The coils file is a standard filament format which has it's origin in coil design software. The first line indicates the number of field periods for a run. The next line indicates the beginning of the filament section. The third line is read by MAKEGRID but ignored. Then the definition of a coil begins. The coils is specified by connecting points in space along a line defining a coil. For each point a current is specified. The last point should correspond with the first in a given loop and have zero current. In the following example, a square coil is specified.

periods 3
begin filament
mirror NIL
0.0   0.0   0.0   5.0
1.0   0.0   0.0   5.0
1.0   1.0   0.0   5.0
0.0   1.0   0.0   5.0
0.0   0.0   0.0   0.0   1   SQ

The last line also contains a number which associates this coil with coilgroup 1 and a name 'SQ.' The fields from all coils of the same coilgroup will be summed. In a sense, the user can think of coilgroups as indicating common (or coupled) power supplies.


The MAKEGRID code (executable name xgrid) may be executed interactively or the user may pass a command script via the command line (see the VMEC Free Boundary Tutorial for and example).

> ~/bin/xgrid < input_xgrid.dat >& log_xgrid.coil_suffix &

Output Data Format

The MAKEGRID code creates two output files (three if the user redirects screen output to a log file). The first is the 'mgrid' file. This file contains the magnetic field generated by each coil group along with magnetic measurements if they were included in the 'coils' file. The 'mgrid' file is binary in older versions of the code, newer versions support both binary and netCDF output. The second file is the 'extcur' file. This file contains a suggestion for coil group currents based on the values found in the 'coils' file. These values can be copied to the VMEC 'input' file.

The 'mgrid' file is organized so that the contribution from each coil group to the net magnetic field is stored separately. While the methodology for reading a binary file will vary by environment, the Fortran routine 'read_mgrid.f' in '.../VMEC2000/vsource/' does provide a basic outline. The read statements from the codes (in order) are retraced below (for the magnetic field only)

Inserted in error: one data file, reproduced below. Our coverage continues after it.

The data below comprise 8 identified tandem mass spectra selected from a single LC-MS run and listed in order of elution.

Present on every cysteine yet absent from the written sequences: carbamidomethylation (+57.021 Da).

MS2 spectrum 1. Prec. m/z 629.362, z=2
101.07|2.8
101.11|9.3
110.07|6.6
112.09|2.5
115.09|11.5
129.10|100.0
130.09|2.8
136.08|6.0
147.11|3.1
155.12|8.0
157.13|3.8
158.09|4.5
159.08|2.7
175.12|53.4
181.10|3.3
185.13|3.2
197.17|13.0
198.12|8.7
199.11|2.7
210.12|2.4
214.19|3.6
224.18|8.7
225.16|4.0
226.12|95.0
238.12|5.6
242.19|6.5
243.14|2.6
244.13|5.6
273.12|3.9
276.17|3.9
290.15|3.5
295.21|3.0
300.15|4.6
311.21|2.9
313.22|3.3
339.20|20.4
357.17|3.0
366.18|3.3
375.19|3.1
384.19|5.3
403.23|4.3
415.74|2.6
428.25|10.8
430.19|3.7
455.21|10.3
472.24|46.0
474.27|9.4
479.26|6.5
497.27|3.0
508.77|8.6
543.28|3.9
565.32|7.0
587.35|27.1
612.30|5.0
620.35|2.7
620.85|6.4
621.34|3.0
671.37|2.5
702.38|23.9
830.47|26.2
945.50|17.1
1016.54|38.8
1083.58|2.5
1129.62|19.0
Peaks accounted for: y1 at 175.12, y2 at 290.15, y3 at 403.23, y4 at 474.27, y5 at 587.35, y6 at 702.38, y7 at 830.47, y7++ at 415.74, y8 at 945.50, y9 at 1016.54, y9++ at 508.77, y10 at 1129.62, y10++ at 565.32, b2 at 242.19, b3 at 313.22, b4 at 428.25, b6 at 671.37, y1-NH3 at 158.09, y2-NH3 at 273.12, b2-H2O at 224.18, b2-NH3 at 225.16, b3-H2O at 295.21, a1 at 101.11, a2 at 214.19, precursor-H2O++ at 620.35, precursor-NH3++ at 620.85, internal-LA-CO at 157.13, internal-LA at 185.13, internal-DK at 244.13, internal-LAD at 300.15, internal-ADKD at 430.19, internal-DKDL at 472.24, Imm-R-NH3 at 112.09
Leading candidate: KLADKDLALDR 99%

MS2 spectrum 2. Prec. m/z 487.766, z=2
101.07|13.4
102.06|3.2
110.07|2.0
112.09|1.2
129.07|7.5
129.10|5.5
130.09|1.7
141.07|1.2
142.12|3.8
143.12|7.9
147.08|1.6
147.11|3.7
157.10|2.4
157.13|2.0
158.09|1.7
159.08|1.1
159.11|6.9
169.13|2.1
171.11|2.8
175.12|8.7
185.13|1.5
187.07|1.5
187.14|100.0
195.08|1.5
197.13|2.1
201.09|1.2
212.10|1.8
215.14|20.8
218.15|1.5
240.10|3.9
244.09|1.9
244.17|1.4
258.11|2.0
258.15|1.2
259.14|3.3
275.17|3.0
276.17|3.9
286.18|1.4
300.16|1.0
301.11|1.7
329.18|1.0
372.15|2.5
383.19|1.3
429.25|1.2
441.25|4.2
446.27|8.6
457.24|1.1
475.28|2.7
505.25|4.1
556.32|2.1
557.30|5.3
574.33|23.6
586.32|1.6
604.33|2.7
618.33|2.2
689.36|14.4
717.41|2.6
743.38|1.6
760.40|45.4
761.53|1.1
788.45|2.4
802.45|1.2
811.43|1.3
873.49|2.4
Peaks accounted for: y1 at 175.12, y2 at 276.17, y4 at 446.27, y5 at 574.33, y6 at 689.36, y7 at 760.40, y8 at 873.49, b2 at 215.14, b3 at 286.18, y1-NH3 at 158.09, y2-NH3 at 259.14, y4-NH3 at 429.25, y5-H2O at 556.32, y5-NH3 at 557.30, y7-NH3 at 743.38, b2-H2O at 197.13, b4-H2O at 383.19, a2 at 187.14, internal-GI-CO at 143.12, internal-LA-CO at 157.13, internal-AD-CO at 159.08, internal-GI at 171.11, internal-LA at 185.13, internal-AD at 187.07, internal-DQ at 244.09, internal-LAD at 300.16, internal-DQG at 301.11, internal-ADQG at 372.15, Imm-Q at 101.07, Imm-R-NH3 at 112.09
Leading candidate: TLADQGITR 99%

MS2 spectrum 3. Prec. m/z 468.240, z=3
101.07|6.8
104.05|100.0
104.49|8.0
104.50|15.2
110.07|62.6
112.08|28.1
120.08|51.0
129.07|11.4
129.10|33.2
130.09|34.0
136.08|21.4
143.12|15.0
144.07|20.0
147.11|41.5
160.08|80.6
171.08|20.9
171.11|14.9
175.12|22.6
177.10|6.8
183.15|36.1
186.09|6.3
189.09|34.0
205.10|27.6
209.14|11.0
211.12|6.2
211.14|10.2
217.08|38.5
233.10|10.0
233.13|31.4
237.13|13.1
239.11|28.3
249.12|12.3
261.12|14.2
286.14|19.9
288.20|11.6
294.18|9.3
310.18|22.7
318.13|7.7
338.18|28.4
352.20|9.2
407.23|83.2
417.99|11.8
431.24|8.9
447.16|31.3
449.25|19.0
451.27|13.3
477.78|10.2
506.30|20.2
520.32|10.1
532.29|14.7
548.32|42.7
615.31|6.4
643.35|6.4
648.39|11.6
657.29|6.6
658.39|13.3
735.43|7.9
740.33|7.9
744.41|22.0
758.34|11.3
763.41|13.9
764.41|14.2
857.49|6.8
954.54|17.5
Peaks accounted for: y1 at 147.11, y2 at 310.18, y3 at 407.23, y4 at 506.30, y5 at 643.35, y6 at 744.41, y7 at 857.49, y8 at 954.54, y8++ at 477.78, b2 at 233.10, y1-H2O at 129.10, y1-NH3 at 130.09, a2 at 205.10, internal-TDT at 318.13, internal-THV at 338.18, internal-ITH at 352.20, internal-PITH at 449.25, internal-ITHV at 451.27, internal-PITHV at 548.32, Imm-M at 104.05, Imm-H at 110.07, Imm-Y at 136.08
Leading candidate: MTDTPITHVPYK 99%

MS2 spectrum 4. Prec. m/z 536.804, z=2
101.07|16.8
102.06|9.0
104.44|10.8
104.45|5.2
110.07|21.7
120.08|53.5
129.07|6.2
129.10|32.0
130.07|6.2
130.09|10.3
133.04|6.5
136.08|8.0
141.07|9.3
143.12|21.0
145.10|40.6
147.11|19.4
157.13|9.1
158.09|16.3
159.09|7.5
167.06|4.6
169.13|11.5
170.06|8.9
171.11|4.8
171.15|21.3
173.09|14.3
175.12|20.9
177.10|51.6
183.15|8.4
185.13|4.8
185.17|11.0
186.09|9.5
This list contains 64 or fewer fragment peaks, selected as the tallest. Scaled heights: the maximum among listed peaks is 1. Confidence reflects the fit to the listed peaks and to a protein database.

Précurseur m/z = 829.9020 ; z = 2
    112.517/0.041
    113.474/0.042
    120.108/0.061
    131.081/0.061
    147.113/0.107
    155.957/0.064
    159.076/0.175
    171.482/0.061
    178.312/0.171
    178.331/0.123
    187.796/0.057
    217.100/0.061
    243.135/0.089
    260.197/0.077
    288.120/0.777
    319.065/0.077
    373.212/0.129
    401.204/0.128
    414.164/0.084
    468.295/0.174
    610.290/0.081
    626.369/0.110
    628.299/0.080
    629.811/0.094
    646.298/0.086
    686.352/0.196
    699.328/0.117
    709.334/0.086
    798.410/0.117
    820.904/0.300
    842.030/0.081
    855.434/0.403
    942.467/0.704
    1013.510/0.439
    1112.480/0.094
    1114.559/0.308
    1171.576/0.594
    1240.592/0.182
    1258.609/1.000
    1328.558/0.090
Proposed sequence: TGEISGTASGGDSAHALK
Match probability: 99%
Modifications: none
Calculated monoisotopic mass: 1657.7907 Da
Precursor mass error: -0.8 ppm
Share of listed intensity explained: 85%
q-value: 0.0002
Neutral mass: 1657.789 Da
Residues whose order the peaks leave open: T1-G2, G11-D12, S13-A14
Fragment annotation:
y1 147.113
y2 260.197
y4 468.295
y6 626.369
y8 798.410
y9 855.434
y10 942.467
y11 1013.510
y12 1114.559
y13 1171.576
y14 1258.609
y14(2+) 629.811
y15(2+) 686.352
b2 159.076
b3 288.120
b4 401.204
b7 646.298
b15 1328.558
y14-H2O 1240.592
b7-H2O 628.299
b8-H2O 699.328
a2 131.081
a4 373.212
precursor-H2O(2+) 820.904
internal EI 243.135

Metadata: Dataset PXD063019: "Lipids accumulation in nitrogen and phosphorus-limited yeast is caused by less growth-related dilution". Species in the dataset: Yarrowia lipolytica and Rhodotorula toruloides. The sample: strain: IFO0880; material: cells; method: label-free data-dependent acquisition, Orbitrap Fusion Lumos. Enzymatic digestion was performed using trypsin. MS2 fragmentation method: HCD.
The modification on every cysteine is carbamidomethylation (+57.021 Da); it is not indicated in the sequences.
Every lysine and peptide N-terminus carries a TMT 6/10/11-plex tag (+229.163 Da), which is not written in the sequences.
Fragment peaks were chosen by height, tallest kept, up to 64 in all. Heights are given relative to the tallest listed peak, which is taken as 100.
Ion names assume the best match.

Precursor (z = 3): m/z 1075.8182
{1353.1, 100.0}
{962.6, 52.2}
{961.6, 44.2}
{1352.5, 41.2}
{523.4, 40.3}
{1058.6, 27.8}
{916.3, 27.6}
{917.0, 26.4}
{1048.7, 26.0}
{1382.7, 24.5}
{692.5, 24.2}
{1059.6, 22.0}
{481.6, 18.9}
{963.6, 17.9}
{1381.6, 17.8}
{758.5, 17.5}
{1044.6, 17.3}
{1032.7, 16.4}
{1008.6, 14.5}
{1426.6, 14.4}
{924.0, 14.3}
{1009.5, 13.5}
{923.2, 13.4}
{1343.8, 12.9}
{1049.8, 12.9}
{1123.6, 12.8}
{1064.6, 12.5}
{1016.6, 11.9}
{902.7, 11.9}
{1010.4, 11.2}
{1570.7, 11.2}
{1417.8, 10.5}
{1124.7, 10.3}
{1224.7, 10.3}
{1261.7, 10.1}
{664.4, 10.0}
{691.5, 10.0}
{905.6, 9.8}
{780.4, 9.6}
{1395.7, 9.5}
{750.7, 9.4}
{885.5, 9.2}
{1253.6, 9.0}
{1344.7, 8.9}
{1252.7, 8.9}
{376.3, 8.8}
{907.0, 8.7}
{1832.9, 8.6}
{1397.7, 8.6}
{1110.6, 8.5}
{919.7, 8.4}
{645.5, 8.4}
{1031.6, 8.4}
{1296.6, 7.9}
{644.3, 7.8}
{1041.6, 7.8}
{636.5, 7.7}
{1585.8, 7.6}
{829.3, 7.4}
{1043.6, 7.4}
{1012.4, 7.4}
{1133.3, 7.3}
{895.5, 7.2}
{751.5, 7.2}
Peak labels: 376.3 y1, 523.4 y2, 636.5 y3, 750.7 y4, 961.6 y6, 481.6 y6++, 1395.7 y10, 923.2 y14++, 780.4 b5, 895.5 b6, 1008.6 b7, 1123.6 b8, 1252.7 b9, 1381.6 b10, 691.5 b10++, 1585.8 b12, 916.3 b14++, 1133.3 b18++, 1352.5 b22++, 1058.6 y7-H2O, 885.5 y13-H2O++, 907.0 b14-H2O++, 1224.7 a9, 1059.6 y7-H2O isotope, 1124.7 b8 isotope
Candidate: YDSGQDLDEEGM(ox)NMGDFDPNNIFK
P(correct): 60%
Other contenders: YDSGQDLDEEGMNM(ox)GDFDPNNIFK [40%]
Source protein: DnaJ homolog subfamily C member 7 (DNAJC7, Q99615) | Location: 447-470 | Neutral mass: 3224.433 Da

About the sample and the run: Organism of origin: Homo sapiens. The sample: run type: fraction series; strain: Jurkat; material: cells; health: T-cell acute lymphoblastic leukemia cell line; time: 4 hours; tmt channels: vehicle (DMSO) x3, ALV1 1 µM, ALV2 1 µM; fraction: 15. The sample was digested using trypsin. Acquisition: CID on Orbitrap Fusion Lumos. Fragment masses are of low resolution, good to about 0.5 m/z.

read(iunit,iostat=ierr) nr0b, nz0b, np0b, nfper0, nextcur !n_radial,n_vertical,n_toroidal,n_fieldperiod,n_extcur
      read(iunit,iostat=ierr) rminb, zminb, rmaxb, zmaxb        !R_min,Z_min,R_max,Z_max
      read(iunit,iostat=istat) (curlabel(n),n=1,nextcur)        !Read each Current Group Label
      do ii = 1,nextcur                                         !nbvac=nr0b*nz0b*np0b Total number of gridpoints
         read(iunit) (btemp(i,1,ii),btemp(i,2,ii),btemp(i,3,ii), !Read Magnetic field generated by
     1              i=1,nbvac)                                   !each current group on each toroidal cut plane

Users interested in the inclusion of magnetic diagnostics in the 'mgrid' file should examine the 'read_mgrid.f' routine. For netCDF files the user can use the ncdump utility to see the contents for example:

netcdf mgrid_c09r00 {
    stringsize = 30 ;
    external_coil_groups = 10 ;
    dim_00001 = 1 ;
    external_coils = 10 ;
    rad = 201 ;
    zee = 201 ;
    phi = 24 ;
    int ir ;
    int jz ;
    int kp ;
    int nfp ;
    int nextcur ;
    double rmin ;
    double zmin ;
    double rmax ;
    double zmax ;
    char coil_group(external_coil_groups, stringsize) ;
    char mgrid_mode(dim_00001) ;
    double raw_coil_cur(external_coils) ;
    double br_001(phi, zee, rad) ;
    double bp_001(phi, zee, rad) ;
    double bz_001(phi, zee, rad) ;
    double br_002(phi, zee, rad) ;
    double bp_002(phi, zee, rad) ;
    double bz_002(phi, zee, rad) ;
    double br_003(phi, zee, rad) ;
    double bp_003(phi, zee, rad) ;
    double bz_003(phi, zee, rad) ;
    double br_004(phi, zee, rad) ;
    double bp_004(phi, zee, rad) ;
    double bz_004(phi, zee, rad) ;
    double br_005(phi, zee, rad) ;
    double bp_005(phi, zee, rad) ;
    double bz_005(phi, zee, rad) ;
    double br_006(phi, zee, rad) ;
    double bp_006(phi, zee, rad) ;
    double bz_006(phi, zee, rad) ;
    double br_007(phi, zee, rad) ;
    double bp_007(phi, zee, rad) ;
    double bz_007(phi, zee, rad) ;
    double br_008(phi, zee, rad) ;
    double bp_008(phi, zee, rad) ;
    double bz_008(phi, zee, rad) ;
    double br_009(phi, zee, rad) ;
    double bp_009(phi, zee, rad) ;
    double bz_009(phi, zee, rad) ;
    double br_010(phi, zee, rad) ;
    double bp_010(phi, zee, rad) ;
    double bz_010(phi, zee, rad) ;


The magnetic field data stored in the 'mgrid' file is stored for each toroidal cut and for each current group. In order to obtain the 'net' magnetic field, the user must sum the magnetic field over the current groups at each point on the grid. Additionally, these magnetic fields may have been normalized to unit current. The magnetic field from each current group must then be multiplied by the current for that group.

The matlabMAKEGRID package contains routines for reading the mgrid and coils file, along with routine for plotting their contents. It is available through the MATLAB File Exchange (


VMEC Free Boundary Tutorial